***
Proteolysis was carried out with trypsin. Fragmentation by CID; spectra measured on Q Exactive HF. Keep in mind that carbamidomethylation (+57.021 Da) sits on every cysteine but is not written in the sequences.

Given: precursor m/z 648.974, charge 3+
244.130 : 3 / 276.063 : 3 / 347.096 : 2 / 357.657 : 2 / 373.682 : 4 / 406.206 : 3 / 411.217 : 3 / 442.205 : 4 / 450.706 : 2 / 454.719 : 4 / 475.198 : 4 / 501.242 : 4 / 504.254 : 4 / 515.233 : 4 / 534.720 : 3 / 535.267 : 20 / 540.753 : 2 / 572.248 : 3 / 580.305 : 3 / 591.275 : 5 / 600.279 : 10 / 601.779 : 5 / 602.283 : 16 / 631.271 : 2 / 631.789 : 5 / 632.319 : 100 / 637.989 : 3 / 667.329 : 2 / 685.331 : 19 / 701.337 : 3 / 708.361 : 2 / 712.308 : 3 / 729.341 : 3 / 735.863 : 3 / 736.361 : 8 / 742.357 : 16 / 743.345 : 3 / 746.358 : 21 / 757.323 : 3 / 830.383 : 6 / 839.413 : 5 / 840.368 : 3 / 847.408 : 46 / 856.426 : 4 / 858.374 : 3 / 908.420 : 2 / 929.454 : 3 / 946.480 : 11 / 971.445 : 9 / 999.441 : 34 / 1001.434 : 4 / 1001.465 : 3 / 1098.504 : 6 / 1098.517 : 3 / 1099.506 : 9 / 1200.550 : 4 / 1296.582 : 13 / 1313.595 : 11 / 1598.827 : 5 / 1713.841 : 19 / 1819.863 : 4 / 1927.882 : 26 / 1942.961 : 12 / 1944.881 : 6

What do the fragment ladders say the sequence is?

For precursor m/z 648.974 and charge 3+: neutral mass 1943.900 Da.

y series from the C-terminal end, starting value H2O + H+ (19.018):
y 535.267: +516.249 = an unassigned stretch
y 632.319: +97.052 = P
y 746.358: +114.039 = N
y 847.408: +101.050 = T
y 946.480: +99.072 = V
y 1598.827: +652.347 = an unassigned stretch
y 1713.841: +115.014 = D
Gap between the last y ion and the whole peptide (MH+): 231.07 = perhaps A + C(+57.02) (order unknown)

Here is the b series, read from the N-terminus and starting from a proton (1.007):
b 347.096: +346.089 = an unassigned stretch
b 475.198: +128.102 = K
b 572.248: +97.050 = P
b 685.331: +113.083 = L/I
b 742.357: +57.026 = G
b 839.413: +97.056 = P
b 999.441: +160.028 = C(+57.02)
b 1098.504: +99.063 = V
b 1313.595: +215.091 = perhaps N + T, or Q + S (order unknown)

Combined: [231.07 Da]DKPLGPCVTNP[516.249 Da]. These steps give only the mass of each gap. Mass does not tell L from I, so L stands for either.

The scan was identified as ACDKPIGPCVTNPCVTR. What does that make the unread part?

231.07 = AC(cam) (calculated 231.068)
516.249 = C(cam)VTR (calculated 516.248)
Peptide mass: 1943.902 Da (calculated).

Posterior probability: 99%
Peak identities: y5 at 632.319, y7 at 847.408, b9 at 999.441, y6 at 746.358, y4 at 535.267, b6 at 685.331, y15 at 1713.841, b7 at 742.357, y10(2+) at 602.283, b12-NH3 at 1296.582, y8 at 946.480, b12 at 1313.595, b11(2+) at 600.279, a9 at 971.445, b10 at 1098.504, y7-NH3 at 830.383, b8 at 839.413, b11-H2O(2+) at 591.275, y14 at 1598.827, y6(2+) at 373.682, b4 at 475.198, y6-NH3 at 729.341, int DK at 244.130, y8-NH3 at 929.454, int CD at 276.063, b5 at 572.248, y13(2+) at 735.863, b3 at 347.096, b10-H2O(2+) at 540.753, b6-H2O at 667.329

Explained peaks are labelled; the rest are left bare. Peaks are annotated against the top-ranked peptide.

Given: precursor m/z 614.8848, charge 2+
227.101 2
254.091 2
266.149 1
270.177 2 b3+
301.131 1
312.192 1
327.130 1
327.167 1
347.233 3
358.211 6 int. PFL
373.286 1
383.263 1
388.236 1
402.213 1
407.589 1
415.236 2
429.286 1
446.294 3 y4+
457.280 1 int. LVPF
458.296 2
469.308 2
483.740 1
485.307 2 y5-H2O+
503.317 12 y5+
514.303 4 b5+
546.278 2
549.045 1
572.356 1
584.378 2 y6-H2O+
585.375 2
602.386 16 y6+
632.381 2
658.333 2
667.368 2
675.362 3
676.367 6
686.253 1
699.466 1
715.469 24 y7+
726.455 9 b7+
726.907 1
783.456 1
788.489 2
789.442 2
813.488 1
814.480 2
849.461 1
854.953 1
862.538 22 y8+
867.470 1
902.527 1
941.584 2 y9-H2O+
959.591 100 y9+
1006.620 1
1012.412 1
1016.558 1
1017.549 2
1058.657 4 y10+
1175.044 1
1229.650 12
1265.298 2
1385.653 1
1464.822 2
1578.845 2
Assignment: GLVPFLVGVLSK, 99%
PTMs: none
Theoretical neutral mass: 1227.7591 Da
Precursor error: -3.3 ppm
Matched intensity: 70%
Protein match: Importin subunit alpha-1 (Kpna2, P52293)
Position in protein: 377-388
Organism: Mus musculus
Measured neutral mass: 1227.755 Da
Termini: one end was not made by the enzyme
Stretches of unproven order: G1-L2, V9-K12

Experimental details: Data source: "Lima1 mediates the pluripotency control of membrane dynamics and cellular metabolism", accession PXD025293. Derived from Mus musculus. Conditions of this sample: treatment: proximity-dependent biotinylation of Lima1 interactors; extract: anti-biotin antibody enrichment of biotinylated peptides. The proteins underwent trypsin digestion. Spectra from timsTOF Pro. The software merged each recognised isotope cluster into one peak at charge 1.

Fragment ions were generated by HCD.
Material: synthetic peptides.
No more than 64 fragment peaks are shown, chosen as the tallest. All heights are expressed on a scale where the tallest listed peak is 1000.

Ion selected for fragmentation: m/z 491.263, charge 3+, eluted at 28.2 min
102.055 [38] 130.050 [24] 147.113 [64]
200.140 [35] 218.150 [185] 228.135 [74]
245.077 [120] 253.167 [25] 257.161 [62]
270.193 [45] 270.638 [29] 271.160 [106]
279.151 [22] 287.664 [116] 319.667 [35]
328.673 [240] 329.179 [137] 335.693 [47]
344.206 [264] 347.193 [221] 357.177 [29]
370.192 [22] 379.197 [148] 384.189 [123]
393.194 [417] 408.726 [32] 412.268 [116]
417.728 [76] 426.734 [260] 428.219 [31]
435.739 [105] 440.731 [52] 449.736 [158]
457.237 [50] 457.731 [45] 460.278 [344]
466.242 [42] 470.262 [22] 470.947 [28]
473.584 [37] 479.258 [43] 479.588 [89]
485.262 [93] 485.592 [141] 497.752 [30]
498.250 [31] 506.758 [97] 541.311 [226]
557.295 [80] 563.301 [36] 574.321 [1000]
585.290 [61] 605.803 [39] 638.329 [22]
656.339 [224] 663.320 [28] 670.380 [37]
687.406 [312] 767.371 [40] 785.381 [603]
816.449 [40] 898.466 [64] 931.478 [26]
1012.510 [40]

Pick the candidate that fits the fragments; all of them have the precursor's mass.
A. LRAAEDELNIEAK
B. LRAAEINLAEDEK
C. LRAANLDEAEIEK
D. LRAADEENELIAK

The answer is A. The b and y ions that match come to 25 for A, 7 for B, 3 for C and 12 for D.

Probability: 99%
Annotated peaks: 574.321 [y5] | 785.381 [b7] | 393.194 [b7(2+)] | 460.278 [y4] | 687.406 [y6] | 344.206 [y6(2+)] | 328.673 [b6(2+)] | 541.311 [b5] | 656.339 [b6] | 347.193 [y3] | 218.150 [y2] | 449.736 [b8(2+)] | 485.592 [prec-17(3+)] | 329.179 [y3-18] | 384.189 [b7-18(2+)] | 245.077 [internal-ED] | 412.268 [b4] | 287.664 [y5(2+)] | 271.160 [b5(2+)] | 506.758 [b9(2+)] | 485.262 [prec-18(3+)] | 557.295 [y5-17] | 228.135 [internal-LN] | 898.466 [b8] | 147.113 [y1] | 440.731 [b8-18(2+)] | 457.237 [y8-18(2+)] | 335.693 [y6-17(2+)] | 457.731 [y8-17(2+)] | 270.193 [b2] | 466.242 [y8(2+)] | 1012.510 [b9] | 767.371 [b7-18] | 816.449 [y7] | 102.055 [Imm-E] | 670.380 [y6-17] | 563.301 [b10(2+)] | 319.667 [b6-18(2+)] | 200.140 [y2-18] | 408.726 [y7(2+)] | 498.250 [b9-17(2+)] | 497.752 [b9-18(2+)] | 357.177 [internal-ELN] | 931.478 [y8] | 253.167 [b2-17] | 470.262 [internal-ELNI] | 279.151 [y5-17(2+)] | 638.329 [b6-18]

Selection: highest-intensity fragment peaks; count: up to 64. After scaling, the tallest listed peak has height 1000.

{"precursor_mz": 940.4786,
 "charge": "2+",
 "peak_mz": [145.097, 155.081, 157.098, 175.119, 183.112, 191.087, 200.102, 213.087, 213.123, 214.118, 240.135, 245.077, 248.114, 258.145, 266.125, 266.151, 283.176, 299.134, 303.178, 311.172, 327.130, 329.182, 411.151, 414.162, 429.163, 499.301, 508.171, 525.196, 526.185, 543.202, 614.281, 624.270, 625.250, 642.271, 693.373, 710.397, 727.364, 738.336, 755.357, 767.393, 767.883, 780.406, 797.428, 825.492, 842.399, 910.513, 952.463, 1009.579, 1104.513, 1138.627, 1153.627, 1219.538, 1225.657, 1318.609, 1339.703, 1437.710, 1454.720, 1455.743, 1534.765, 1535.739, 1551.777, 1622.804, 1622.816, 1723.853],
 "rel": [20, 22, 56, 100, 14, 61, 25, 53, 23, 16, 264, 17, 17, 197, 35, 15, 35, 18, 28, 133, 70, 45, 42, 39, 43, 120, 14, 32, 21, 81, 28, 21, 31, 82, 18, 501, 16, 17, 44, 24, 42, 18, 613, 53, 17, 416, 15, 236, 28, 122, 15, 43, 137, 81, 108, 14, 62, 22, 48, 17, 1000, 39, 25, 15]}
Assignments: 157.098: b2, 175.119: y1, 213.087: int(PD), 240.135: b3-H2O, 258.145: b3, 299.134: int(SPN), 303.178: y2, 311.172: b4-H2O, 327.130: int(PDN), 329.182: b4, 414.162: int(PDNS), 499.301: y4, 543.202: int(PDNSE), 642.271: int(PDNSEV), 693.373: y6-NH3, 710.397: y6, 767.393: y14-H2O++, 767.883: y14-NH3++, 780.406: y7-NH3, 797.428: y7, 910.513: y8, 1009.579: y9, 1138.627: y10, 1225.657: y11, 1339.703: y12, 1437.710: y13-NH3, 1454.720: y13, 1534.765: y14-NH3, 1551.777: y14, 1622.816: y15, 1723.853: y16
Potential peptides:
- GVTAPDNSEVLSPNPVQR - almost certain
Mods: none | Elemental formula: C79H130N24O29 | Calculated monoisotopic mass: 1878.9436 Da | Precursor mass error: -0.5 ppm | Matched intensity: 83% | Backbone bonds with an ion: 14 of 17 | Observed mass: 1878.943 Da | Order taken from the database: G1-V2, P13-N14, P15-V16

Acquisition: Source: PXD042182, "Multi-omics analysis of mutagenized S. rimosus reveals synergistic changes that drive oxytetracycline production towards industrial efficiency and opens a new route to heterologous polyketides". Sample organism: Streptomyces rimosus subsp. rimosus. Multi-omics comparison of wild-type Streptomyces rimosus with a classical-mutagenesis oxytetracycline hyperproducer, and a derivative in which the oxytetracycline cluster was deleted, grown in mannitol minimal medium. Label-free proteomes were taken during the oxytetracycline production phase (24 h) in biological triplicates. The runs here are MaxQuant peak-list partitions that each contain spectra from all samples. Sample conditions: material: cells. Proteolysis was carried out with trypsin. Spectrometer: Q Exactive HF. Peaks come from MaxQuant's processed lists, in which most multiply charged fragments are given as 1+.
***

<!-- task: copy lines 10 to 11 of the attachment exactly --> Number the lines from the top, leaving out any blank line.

y 847.408: +101.050 = T
y 946.480: +99.072 = V